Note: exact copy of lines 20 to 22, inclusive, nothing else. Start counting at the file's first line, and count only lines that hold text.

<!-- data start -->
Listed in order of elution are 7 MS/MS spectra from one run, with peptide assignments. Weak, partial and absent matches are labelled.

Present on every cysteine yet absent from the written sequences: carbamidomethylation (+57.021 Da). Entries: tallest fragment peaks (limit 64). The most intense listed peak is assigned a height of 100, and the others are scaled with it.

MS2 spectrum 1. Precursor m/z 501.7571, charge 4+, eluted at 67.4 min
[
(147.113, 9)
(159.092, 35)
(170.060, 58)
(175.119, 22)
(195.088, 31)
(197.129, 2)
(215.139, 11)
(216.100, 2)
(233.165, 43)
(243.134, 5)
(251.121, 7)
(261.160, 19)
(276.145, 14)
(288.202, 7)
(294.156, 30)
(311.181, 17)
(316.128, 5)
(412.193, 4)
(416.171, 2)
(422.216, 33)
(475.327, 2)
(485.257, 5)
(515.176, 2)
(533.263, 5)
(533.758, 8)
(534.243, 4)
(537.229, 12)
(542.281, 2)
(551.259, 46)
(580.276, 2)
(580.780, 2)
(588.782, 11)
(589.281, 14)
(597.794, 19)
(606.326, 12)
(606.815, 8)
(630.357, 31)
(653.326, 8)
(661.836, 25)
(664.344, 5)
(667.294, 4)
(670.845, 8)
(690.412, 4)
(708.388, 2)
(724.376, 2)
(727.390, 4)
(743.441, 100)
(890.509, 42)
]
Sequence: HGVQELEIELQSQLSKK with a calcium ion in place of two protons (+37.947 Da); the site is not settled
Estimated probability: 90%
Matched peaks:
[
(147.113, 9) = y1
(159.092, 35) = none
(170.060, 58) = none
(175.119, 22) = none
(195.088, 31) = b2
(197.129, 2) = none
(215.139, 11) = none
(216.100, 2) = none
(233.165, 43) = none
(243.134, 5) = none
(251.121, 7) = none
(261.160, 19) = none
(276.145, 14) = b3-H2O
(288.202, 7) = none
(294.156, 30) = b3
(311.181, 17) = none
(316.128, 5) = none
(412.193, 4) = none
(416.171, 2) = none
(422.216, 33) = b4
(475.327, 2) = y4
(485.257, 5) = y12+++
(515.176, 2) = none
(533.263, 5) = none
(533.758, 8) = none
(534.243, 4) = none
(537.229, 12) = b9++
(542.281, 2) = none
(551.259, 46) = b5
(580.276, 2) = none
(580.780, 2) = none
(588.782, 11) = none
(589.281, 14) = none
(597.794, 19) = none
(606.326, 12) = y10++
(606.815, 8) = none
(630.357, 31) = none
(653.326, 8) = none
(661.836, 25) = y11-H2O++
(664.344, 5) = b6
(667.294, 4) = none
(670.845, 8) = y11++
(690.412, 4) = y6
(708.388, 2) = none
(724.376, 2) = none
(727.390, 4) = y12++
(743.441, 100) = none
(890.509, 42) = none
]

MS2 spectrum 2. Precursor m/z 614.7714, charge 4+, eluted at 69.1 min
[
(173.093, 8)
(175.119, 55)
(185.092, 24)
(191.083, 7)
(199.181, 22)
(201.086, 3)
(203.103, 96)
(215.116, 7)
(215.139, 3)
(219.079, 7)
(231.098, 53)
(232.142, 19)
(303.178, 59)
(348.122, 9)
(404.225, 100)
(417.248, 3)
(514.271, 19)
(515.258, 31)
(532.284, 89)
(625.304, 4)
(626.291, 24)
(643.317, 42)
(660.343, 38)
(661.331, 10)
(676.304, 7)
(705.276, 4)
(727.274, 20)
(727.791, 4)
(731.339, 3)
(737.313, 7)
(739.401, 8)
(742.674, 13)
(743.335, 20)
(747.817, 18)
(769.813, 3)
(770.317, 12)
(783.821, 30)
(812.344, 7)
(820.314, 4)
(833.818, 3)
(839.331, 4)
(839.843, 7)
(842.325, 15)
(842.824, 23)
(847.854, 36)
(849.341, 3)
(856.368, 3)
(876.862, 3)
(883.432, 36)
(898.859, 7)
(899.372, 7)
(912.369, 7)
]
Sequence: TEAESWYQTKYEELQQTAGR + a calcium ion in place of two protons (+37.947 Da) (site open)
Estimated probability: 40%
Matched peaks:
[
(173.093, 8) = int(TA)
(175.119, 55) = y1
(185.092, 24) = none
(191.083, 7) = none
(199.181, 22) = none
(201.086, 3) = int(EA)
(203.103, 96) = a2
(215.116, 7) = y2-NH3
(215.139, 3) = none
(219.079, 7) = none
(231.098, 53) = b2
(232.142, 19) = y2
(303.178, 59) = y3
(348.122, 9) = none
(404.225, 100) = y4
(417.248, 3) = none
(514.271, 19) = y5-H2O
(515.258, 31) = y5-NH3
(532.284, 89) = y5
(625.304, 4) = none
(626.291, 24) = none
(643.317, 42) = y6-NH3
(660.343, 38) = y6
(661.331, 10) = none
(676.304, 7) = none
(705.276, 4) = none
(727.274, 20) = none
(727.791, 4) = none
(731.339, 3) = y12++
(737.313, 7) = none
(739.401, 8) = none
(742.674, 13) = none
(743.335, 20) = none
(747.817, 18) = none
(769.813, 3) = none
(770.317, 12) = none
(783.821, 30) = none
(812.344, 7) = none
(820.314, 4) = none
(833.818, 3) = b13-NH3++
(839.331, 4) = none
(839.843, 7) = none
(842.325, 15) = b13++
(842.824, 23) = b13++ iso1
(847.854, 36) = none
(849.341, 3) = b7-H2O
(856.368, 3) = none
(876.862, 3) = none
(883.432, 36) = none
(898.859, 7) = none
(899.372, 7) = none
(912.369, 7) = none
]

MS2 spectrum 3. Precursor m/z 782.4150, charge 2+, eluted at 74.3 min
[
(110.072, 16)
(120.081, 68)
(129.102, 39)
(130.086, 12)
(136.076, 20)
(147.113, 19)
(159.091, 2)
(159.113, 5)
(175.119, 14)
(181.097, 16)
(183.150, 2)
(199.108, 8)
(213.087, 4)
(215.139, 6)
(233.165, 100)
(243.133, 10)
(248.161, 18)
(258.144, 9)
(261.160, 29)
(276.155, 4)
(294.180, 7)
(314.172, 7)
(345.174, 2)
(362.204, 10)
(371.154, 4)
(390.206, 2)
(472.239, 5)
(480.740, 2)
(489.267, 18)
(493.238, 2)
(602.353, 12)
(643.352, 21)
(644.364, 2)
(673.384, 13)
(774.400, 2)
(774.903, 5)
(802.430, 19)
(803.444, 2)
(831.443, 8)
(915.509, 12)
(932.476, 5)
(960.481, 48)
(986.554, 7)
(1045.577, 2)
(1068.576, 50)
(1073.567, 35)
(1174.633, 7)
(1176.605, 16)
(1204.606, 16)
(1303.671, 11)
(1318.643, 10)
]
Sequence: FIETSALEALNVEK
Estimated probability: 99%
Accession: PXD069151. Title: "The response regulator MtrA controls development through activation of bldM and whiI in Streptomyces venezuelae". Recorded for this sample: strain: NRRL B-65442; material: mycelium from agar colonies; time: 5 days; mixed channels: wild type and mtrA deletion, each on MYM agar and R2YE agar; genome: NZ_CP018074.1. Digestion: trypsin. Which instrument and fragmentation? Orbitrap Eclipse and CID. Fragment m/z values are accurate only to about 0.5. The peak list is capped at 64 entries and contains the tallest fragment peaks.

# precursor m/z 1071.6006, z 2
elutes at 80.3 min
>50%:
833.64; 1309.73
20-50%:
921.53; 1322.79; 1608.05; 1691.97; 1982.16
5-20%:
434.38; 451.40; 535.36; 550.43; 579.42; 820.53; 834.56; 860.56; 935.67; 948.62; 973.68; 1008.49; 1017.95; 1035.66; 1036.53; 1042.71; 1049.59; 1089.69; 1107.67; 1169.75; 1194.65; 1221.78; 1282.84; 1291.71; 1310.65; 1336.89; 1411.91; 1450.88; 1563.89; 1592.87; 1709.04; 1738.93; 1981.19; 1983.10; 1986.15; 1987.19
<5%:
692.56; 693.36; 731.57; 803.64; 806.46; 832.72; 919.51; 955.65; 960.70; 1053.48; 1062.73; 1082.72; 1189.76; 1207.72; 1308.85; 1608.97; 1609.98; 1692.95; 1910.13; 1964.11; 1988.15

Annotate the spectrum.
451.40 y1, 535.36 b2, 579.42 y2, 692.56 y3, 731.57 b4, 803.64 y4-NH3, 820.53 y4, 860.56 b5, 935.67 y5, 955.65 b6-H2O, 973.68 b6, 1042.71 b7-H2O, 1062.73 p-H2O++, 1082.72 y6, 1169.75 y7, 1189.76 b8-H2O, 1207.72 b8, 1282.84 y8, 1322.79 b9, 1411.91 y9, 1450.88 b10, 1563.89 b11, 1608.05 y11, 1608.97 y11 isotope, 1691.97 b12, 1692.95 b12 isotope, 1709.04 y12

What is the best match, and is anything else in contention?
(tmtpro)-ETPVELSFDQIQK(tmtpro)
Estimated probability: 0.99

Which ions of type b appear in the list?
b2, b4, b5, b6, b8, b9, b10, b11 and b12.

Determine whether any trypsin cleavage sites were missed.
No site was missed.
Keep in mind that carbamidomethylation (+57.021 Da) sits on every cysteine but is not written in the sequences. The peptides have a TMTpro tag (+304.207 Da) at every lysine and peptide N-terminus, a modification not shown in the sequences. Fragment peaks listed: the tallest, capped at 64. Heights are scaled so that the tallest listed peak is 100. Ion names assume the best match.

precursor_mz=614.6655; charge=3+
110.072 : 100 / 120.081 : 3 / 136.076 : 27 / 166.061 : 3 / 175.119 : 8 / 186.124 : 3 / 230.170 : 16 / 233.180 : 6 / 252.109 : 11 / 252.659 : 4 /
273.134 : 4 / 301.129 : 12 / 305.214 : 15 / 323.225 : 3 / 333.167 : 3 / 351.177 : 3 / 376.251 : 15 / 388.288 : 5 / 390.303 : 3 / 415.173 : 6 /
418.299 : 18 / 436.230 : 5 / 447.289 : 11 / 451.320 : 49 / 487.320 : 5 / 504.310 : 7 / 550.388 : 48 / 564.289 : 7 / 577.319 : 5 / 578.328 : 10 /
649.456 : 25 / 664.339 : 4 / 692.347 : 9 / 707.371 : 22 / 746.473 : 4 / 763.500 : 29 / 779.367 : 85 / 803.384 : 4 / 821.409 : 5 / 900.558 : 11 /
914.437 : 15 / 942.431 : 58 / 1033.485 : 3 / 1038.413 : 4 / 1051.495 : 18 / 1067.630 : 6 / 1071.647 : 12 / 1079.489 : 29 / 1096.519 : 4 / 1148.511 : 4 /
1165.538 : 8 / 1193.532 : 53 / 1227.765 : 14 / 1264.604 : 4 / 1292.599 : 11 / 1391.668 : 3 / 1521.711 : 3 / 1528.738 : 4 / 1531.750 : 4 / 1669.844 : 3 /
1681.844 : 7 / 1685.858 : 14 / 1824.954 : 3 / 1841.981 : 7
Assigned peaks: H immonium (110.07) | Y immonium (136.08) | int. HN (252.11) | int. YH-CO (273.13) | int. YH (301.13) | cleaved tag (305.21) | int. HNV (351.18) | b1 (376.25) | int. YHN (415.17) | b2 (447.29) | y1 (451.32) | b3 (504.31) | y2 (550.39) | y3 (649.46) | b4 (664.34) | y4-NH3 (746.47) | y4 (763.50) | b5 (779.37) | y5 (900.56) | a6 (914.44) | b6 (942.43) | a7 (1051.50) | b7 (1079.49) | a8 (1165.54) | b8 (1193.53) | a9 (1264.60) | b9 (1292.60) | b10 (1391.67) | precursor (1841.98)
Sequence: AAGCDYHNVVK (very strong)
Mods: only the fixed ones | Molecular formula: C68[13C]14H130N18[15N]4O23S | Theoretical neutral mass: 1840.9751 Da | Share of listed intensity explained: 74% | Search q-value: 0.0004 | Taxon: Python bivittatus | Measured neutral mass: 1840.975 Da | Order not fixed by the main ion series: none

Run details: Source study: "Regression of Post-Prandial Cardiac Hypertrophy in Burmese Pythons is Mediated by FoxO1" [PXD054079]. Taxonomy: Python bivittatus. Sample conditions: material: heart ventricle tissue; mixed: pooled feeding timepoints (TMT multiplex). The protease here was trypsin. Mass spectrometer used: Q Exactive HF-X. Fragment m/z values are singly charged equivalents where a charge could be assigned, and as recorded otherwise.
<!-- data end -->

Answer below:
(311.181, 17)
(316.128, 5)
(412.193, 4)